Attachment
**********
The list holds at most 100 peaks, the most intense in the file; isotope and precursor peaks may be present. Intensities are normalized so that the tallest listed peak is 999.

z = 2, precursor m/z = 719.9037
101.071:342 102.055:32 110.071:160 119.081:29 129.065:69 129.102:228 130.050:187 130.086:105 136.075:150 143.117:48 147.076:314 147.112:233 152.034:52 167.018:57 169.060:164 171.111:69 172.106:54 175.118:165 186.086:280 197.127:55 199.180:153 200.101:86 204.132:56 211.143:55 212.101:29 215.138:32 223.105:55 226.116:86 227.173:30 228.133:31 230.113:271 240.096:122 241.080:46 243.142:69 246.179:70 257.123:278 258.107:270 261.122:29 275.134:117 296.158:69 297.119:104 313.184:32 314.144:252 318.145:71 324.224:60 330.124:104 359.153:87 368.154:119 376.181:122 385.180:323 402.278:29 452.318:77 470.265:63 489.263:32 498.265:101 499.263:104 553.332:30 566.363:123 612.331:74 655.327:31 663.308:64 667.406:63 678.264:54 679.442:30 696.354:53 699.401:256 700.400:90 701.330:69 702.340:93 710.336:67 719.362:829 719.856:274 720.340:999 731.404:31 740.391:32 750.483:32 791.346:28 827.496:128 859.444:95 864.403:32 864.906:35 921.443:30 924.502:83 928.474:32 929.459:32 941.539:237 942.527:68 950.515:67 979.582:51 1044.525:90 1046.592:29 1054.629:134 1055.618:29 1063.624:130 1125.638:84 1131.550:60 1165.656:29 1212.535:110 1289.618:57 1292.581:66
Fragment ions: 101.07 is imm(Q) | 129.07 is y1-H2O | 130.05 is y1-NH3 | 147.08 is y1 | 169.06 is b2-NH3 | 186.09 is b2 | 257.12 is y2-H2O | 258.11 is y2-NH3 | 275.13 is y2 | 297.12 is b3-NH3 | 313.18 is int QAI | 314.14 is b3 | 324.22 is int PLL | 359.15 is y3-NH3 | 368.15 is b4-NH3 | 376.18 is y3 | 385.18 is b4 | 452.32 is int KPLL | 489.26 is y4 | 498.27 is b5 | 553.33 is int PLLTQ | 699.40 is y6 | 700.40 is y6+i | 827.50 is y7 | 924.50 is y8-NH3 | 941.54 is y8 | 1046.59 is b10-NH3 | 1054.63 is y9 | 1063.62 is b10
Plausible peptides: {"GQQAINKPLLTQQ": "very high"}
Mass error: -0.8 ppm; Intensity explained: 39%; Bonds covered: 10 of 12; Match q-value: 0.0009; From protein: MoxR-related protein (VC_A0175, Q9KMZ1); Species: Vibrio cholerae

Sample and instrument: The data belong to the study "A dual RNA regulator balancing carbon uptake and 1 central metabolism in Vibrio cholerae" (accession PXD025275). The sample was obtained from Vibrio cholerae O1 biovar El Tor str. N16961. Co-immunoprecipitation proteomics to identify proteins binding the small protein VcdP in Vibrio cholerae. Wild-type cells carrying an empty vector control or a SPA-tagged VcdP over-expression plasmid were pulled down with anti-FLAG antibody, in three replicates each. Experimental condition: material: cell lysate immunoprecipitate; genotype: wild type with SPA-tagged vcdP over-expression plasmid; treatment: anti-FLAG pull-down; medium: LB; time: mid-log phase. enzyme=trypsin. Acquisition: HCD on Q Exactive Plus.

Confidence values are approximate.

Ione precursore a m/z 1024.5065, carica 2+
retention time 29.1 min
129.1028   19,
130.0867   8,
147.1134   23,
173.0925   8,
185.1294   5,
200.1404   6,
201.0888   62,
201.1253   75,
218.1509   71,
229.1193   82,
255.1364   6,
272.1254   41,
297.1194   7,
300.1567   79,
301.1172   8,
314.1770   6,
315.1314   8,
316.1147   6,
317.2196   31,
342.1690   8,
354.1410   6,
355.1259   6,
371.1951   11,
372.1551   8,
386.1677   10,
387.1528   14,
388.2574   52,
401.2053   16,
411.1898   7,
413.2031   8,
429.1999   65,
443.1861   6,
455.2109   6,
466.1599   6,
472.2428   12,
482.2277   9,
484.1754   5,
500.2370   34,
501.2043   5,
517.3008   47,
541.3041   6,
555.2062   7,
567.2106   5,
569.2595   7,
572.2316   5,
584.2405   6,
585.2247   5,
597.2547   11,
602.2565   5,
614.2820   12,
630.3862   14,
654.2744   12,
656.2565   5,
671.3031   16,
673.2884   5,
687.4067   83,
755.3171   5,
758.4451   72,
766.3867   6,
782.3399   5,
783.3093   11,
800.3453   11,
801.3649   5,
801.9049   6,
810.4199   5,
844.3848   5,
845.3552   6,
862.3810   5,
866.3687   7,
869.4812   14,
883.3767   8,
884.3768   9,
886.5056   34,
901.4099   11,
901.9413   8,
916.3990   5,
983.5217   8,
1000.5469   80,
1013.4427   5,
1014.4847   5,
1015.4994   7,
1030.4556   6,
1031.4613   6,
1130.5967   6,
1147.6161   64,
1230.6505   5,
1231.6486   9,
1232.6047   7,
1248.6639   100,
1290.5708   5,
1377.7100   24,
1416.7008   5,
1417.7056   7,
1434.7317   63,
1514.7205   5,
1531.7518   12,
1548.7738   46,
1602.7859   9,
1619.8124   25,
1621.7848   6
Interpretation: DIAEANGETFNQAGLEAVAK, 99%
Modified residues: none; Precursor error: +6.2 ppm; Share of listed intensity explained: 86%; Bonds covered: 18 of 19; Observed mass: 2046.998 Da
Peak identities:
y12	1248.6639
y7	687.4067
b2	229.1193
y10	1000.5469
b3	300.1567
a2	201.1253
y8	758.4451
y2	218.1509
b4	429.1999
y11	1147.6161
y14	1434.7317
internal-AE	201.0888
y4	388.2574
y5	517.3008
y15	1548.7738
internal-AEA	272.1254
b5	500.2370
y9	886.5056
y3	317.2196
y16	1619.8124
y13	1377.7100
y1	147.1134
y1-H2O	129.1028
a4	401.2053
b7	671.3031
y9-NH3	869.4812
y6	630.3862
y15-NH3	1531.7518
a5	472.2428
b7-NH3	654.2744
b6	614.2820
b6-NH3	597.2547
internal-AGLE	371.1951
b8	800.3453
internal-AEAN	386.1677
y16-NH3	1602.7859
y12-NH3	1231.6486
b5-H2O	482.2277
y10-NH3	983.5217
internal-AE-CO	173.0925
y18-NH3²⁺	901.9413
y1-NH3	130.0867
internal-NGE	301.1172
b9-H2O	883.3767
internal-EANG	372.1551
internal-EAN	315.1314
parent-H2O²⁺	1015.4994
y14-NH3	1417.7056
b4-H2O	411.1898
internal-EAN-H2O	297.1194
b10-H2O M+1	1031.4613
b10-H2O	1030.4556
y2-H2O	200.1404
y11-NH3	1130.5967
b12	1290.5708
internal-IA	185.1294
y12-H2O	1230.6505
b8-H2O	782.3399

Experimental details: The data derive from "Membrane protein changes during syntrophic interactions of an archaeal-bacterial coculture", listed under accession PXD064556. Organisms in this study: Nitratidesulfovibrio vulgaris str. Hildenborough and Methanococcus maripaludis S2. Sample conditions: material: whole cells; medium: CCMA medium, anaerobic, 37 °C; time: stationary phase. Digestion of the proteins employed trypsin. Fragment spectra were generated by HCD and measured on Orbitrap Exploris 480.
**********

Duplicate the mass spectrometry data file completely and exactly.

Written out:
The list holds at most 100 peaks, the most intense in the file; isotope and precursor peaks may be present. Intensities are normalized so that the tallest listed peak is 999.

z = 2, precursor m/z = 719.9037
101.071:342 102.055:32 110.071:160 119.081:29 129.065:69 129.102:228 130.050:187 130.086:105 136.075:150 143.117:48 147.076:314 147.112:233 152.034:52 167.018:57 169.060:164 171.111:69 172.106:54 175.118:165 186.086:280 197.127:55 199.180:153 200.101:86 204.132:56 211.143:55 212.101:29 215.138:32 223.105:55 226.116:86 227.173:30 228.133:31 230.113:271 240.096:122 241.080:46 243.142:69 246.179:70 257.123:278 258.107:270 261.122:29 275.134:117 296.158:69 297.119:104 313.184:32 314.144:252 318.145:71 324.224:60 330.124:104 359.153:87 368.154:119 376.181:122 385.180:323 402.278:29 452.318:77 470.265:63 489.263:32 498.265:101 499.263:104 553.332:30 566.363:123 612.331:74 655.327:31 663.308:64 667.406:63 678.264:54 679.442:30 696.354:53 699.401:256 700.400:90 701.330:69 702.340:93 710.336:67 719.362:829 719.856:274 720.340:999 731.404:31 740.391:32 750.483:32 791.346:28 827.496:128 859.444:95 864.403:32 864.906:35 921.443:30 924.502:83 928.474:32 929.459:32 941.539:237 942.527:68 950.515:67 979.582:51 1044.525:90 1046.592:29 1054.629:134 1055.618:29 1063.624:130 1125.638:84 1131.550:60 1165.656:29 1212.535:110 1289.618:57 1292.581:66
Fragment ions: 101.07 is imm(Q) | 129.07 is y1-H2O | 130.05 is y1-NH3 | 147.08 is y1 | 169.06 is b2-NH3 | 186.09 is b2 | 257.12 is y2-H2O | 258.11 is y2-NH3 | 275.13 is y2 | 297.12 is b3-NH3 | 313.18 is int QAI | 314.14 is b3 | 324.22 is int PLL | 359.15 is y3-NH3 | 368.15 is b4-NH3 | 376.18 is y3 | 385.18 is b4 | 452.32 is int KPLL | 489.26 is y4 | 498.27 is b5 | 553.33 is int PLLTQ | 699.40 is y6 | 700.40 is y6+i | 827.50 is y7 | 924.50 is y8-NH3 | 941.54 is y8 | 1046.59 is b10-NH3 | 1054.63 is y9 | 1063.62 is b10
Plausible peptides: {"GQQAINKPLLTQQ": "very high"}
Mass error: -0.8 ppm; Intensity explained: 39%; Bonds covered: 10 of 12; Match q-value: 0.0009; From protein: MoxR-related protein (VC_A0175, Q9KMZ1); Species: Vibrio cholerae

Sample and instrument: The data belong to the study "A dual RNA regulator balancing carbon uptake and 1 central metabolism in Vibrio cholerae" (accession PXD025275). The sample was obtained from Vibrio cholerae O1 biovar El Tor str. N16961. Co-immunoprecipitation proteomics to identify proteins binding the small protein VcdP in Vibrio cholerae. Wild-type cells carrying an empty vector control or a SPA-tagged VcdP over-expression plasmid were pulled down with anti-FLAG antibody, in three replicates each. Experimental condition: material: cell lysate immunoprecipitate; genotype: wild type with SPA-tagged vcdP over-expression plasmid; treatment: anti-FLAG pull-down; medium: LB; time: mid-log phase. enzyme=trypsin. Acquisition: HCD on Q Exactive Plus.

Confidence values are approximate.

Ione precursore a m/z 1024.5065, carica 2+
retention time 29.1 min
129.1028   19,
130.0867   8,
147.1134   23,
173.0925   8,
185.1294   5,
200.1404   6,
201.0888   62,
201.1253   75,
218.1509   71,
229.1193   82,
255.1364   6,
272.1254   41,
297.1194   7,
300.1567   79,
301.1172   8,
314.1770   6,
315.1314   8,
316.1147   6,
317.2196   31,
342.1690   8,
354.1410   6,
355.1259   6,
371.1951   11,
372.1551   8,
386.1677   10,
387.1528   14,
388.2574   52,
401.2053   16,
411.1898   7,
413.2031   8,
429.1999   65,
443.1861   6,
455.2109   6,
466.1599   6,
472.2428   12,
482.2277   9,
484.1754   5,
500.2370   34,
501.2043   5,
517.3008   47,
541.3041   6,
555.2062   7,
567.2106   5,
569.2595   7,
572.2316   5,
584.2405   6,
585.2247   5,
597.2547   11,
602.2565   5,
614.2820   12,
630.3862   14,
654.2744   12,
656.2565   5,
671.3031   16,
673.2884   5,
687.4067   83,
755.3171   5,
758.4451   72,
766.3867   6,
782.3399   5,
783.3093   11,
800.3453   11,
801.3649   5,
801.9049   6,
810.4199   5,
844.3848   5,
845.3552   6,
862.3810   5,
866.3687   7,
869.4812   14,
883.3767   8,
884.3768   9,
886.5056   34,
901.4099   11,
901.9413   8,
916.3990   5,
983.5217   8,
1000.5469   80,
1013.4427   5,
1014.4847   5,
1015.4994   7,
1030.4556   6,
1031.4613   6,
1130.5967   6,
1147.6161   64,
1230.6505   5,
1231.6486   9,
1232.6047   7,
1248.6639   100,
1290.5708   5,
1377.7100   24,
1416.7008   5,
1417.7056   7,
1434.7317   63,
1514.7205   5,
1531.7518   12,
1548.7738   46,
1602.7859   9,
1619.8124   25,
1621.7848   6
Interpretation: DIAEANGETFNQAGLEAVAK, 99%
Modified residues: none; Precursor error: +6.2 ppm; Share of listed intensity explained: 86%; Bonds covered: 18 of 19; Observed mass: 2046.998 Da
Peak identities:
y12	1248.6639
y7	687.4067
b2	229.1193
y10	1000.5469
b3	300.1567
a2	201.1253
y8	758.4451
y2	218.1509
b4	429.1999
y11	1147.6161
y14	1434.7317
internal-AE	201.0888
y4	388.2574
y5	517.3008
y15	1548.7738
internal-AEA	272.1254
b5	500.2370
y9	886.5056
y3	317.2196
y16	1619.8124
y13	1377.7100
y1	147.1134
y1-H2O	129.1028
a4	401.2053
b7	671.3031
y9-NH3	869.4812
y6	630.3862
y15-NH3	1531.7518
a5	472.2428
b7-NH3	654.2744
b6	614.2820
b6-NH3	597.2547
internal-AGLE	371.1951
b8	800.3453
internal-AEAN	386.1677
y16-NH3	1602.7859
y12-NH3	1231.6486
b5-H2O	482.2277
y10-NH3	983.5217
internal-AE-CO	173.0925
y18-NH3²⁺	901.9413
y1-NH3	130.0867
internal-NGE	301.1172
b9-H2O	883.3767
internal-EANG	372.1551
internal-EAN	315.1314
parent-H2O²⁺	1015.4994
y14-NH3	1417.7056
b4-H2O	411.1898
internal-EAN-H2O	297.1194
b10-H2O M+1	1031.4613
b10-H2O	1030.4556
y2-H2O	200.1404
y11-NH3	1130.5967
b12	1290.5708
internal-IA	185.1294
y12-H2O	1230.6505
b8-H2O	782.3399

Experimental details: The data derive from "Membrane protein changes during syntrophic interactions of an archaeal-bacterial coculture", listed under accession PXD064556. Organisms in this study: Nitratidesulfovibrio vulgaris str. Hildenborough and Methanococcus maripaludis S2. Sample conditions: material: whole cells; medium: CCMA medium, anaerobic, 37 °C; time: stationary phase. Digestion of the proteins employed trypsin. Fragment spectra were generated by HCD and measured on Orbitrap Exploris 480.